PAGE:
DAO 75:109-118 (2007)  -  doi:10.3354/dao075109

Contribution to the DAO Special 'Welfare of Aquatic Organisms'

Expanding the moral circle: farmed fish as objects of moral concern

Vonne Lund1,*, Cecilie M. Mejdell1, Helena Röcklinsberg2, Ray Anthony3, Tore Håstein1

1National Veterinary Institute, PO Box 8156 Dep., 0033 Oslo, Norway
2Centre for Theology and Religious Studies, Lund University, Allhelgona Kyrkogata 8, 223 62 Lund, Sweden
3Department of Philosophy, University of Alaska Anchorage, 3211 Providence Drive, Alaska 99508, USA

ABSTRACT: Until recently fish welfare attracted little attention, but international and national legislation and standards of fish welfare are now emerging and an overview of these developments is presented in this study). Whereas animal welfare legislation is based on public morality, animal ethics does not automatically accept public morality as normative elaborates arguments regarding the way humans should treat animals (referred to as moral standards). In this study we present the most common animal ethics theories. For most of these, sentience is considered a demarcation line for moral concern: if an animal is sentient, then it should be included in the moral circle, i.e. receive moral consideration in its own right and some basic welfare should be ensured. As for fish, research has revealed that the sensory system of teleosts can detect noxious stimuli, and that some kind of phenomenal consciousness, allowing the fish to feel pain, seems to be present. This raises the ethical question as to how much evidence we need in order to act on such indications of fish sentience. A simple risk analysis shows that the probability that fishes can feel pain is not negligible and that if they do indeed experience pain the consequences in terms of the number of suffering individuals are great. We conclude that farmed fish should be given the benefit of the doubt and we should make efforts that their welfare needs are met as well as possible. Finally, the way forward is briefly discussed: efforts must be made to understand what fish welfare means in practical fish farming. This will involve the development of research and education, greater accountability and transparency, compliance with and control of policies, and quality assurance schemes.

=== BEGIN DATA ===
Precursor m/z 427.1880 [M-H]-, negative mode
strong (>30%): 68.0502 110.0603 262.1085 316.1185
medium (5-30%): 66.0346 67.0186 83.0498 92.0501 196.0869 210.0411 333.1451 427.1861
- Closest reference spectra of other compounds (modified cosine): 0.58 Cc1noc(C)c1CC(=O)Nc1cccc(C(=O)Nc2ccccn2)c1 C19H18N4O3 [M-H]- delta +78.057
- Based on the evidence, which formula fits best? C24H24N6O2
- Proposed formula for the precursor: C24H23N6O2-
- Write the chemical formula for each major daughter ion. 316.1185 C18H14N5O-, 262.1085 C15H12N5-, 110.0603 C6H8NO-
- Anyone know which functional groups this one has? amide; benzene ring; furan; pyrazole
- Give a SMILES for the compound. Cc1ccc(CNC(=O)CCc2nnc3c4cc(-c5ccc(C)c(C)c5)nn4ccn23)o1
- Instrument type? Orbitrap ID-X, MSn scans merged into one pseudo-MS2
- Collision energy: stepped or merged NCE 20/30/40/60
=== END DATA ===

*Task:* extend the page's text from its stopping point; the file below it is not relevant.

KEY WORDS: Fish welfare · Animal welfare · Fish sentience · Animal ethics · Moral circle · Fish welfare legislation · Aquaculture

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